My personal experience is that I develop a framework for each site I work on, and wrap utility methods/common functionality into a CGI::App superclass. The application framework -- cgiapp -- lets me choose what needs to be present, and what doesn't need to be. Every site is a little different, and I don't like to have more functionality in the application than is necessary.
As an example, I might want a class that simply loads template content into a sitewide template. I have one run mode, and setup a default page if none is passed. Done.
Another site might consist of several applications. The body content needs to go into the sitewide template, and I need breadcrumbs to the application. These items go into the superclass, and the individual application classes provide hinting so the superclass can do its job at the end.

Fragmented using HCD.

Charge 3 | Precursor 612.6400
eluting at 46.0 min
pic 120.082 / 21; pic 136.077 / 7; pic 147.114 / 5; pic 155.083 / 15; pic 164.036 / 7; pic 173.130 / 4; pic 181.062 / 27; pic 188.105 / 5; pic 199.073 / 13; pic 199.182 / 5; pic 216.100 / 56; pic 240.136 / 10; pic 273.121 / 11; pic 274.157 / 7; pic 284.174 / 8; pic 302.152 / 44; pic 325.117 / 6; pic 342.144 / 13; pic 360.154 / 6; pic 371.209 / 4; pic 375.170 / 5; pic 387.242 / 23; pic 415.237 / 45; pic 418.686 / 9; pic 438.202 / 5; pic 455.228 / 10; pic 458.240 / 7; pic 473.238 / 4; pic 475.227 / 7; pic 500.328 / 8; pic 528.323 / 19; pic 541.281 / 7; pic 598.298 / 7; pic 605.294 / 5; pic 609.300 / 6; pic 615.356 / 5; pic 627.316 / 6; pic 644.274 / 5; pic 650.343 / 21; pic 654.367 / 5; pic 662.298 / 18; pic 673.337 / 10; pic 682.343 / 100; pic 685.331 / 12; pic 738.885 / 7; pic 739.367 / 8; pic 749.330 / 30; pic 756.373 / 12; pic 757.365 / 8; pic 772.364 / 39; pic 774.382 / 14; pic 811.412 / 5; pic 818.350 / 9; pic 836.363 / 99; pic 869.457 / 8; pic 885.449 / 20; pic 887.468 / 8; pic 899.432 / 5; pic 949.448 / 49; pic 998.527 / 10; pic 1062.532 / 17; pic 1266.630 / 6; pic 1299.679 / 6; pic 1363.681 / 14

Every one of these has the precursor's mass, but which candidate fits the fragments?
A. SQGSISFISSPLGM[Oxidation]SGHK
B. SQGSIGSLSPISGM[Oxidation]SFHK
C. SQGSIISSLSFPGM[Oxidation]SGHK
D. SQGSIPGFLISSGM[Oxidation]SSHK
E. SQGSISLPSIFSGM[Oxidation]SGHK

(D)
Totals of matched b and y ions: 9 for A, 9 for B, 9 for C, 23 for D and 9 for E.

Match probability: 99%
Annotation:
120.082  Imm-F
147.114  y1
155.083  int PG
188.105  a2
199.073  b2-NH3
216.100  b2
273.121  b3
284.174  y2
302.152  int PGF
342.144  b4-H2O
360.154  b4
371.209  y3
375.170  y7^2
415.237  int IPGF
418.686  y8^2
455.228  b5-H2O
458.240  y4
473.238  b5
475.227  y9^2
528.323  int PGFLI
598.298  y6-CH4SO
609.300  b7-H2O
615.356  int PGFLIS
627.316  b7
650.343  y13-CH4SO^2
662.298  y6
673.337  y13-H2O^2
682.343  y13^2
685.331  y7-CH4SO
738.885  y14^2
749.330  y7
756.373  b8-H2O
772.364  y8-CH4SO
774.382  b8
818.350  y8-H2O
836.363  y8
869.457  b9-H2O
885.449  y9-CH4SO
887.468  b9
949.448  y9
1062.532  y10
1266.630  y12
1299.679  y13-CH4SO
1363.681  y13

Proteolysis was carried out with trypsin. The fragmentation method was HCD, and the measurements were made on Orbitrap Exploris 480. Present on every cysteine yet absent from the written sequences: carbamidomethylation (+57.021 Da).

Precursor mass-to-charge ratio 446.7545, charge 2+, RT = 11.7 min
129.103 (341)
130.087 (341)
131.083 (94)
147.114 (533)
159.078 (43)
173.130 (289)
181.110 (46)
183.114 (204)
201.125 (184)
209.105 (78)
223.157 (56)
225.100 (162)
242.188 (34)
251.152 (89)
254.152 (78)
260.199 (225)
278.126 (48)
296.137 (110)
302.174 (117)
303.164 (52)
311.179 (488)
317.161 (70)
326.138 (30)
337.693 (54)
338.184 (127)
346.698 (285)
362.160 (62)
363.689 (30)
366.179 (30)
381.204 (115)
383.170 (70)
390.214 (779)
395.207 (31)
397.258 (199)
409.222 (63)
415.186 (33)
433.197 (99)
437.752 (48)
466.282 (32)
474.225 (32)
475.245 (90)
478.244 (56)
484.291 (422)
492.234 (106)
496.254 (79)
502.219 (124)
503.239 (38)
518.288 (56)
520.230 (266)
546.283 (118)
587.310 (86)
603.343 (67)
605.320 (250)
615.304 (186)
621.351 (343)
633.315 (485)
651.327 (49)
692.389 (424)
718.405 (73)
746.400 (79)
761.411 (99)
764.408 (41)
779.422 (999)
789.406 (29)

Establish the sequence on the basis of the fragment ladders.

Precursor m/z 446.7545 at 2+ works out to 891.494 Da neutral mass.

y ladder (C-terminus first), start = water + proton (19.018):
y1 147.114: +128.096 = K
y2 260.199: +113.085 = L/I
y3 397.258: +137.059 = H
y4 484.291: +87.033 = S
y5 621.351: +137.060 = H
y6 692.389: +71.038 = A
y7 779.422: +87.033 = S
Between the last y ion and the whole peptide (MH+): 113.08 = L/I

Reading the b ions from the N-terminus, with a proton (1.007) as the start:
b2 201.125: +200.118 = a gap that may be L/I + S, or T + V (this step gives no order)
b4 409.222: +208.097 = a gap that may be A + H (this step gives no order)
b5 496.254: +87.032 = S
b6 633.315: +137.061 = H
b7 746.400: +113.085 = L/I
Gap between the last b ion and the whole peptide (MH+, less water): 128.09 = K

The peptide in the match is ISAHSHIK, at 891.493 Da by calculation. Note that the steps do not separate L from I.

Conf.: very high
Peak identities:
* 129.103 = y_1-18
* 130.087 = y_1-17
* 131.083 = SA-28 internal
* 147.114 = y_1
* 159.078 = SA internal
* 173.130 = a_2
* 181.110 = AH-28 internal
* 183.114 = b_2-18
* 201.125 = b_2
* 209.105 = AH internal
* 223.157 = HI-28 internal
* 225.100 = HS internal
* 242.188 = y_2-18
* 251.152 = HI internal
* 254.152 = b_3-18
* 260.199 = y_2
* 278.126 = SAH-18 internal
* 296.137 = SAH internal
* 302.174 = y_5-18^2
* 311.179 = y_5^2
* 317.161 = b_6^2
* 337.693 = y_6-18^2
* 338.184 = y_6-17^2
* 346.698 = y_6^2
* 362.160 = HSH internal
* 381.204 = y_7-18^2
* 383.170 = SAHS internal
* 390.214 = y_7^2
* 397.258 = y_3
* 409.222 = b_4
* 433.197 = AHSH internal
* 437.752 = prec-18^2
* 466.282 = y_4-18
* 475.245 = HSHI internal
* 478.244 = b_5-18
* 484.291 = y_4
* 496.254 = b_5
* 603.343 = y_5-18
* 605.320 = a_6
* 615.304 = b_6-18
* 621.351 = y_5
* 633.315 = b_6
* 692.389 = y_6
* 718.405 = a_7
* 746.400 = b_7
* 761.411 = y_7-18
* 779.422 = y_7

I appreciate larger frameworks -- they're great for prototyping more complex applications -- but in the end I've found that a lighter-weight framework like CGI::App suits my personal needs as a developer, because it allows me to build frameworks tailored for the sites I'm developing.
It sounds like Catalyst more closely suits *your* needs, however, and that's what you need to think about. If you're worried about the longevity of the project, you can always step up as a developer... ;-)